Clean Camper: 1978 Airstream Argosy Minuet

After purchasing my 1981 Toyota HiAce and later acquiring a 1986 Isuzu Trooper, I began to explore the world of overlanding and camping across this great nation of ours. Along with that, as a gearhead, you start to notice the variety of intriguing vehicles and accessories that accompany such a lifestyle. Chief among them are portable living spaces, like roof top campers and cool, vintage pull-behind trailers like this Airstream Argosy Minuet. The only problem? Like any other hobby worth having, nothing comes cheaply, as this tidy example demonstrates here on eBay. Bidding is approaching $10K with no reserve.

Now, Airstream trailers tend to command a high price tag simply because of the name. Their products have always been in style, and the desirability factor is through the roof if a trailer is kept in preserved, original condition. It’s just like a vintage 911 or Camaro – if it hasn’t been altered dramatically from stock, it’s going to command a high price. This Argosy isn’t perfect but it’s been carefully updated while leaving what works of the original components intact. This includes the bathroom, which retains its original sink, toilet, and shower, all of which are still functional, according to the listing.

The Argosy features two benches that pull out to form a bed capable of sleeping 4-5 comfortably. The listing says it’s been redone to be more comfortable, but specifics aren’t offered other than noting that the cushions are new and from Pottery Barn. Most importantly, no leaks are noted and the floors are said to be solid throughout, with none of those disconcerting soft spots. The mixture of new and old comes together nicely, with original fake wood paneling and kitchen appliances intertwining with the new cushions. However, you can see the potential of giving this Argosy a stylish refresh.

The paint is original, which is ideal considering how awesome this period-correct finish is. The glass looks clear and crack-free, and the listing claims it has solar power hook-ups that work well. All lights were also replaced with LEDs. Trailer brakes and lights work fine, and the light-weight of the Argosy (3,800 pounds) should make it a fairly easy tow for most SUVs. In looking at the pictures, you can definitely see where the cabin could be tastefully upgraded further while leaving the period exterior cosmetics in place – and I’ll be you wouldn’t lose a dime on an investment like that, all while getting to enjoy using it as intended.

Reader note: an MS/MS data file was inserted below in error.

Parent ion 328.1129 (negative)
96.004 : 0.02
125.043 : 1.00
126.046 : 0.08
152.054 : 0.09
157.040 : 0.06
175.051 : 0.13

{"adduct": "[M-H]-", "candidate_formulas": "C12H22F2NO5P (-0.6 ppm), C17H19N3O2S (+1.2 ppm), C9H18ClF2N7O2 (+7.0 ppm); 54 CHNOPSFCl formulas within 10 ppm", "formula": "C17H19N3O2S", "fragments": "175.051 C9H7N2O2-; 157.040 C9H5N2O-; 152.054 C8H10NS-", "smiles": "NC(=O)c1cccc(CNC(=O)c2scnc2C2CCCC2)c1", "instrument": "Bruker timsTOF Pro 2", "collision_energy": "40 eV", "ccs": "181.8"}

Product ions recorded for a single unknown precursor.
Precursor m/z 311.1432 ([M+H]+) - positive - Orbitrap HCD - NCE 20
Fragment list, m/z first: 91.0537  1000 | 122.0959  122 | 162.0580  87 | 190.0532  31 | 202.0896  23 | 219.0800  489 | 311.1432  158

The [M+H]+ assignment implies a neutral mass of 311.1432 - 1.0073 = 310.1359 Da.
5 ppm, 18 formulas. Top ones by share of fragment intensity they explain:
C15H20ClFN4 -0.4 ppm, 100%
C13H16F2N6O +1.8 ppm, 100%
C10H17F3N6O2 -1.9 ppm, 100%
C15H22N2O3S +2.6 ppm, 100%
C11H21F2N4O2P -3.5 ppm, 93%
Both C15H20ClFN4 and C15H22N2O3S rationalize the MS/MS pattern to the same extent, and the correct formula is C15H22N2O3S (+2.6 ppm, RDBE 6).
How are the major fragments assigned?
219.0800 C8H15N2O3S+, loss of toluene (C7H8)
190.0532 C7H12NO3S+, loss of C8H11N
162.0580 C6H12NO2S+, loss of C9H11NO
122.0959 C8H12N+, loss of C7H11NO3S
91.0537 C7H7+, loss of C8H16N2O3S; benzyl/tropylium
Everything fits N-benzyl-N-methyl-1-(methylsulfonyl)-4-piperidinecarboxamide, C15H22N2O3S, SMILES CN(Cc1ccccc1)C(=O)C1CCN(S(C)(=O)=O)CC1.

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Comments

  1. chrlsful Member

    I like many of these as apposed to someada motor homes – glass, so less leaks. Don’t know what they’ve done up top with a/c etc (holes) but the glass is solid – a seam is dwn at the waist (red line seen here) OH wait, no, this 1 is pannels. Well, gotta ck them out then. No length cited on our site, the “3,800#” helps. Lets take the model name’n see what some research sez….?

    Thnx Jeff, sent ya a link to another HiAce U just gotta see
    8^0

    • Ken Wittick

      What?

      Like 5
  2. MCH

    Even 5 years ago you could still find Airstream shells (bad and/or neglected interiors) for a grand or two… Good luck now! We had our exterior polished – took 2 guys about 10 days of arm-busting, chemical-laden work, but man, few things look as cool as a fully polished Airstream. The interior starts this Spring!

    Like 1
  3. PRA4SNW PRA4SNW Member

    This would go good with the family hauler we had back in the day: a ’75 extended-size Plymouth Voyager van (before the mini van days), white with orange stripe.

    Like 1
  4. Scott

    My parents had this same model and size. It was a replacement for a ’68 26 ft Airstream. Much easier to pull due to the weight. Really nice trailers. I always heard that they used seconds from the Airstream factory for panels. That way they could cover the scratches.

    Like 1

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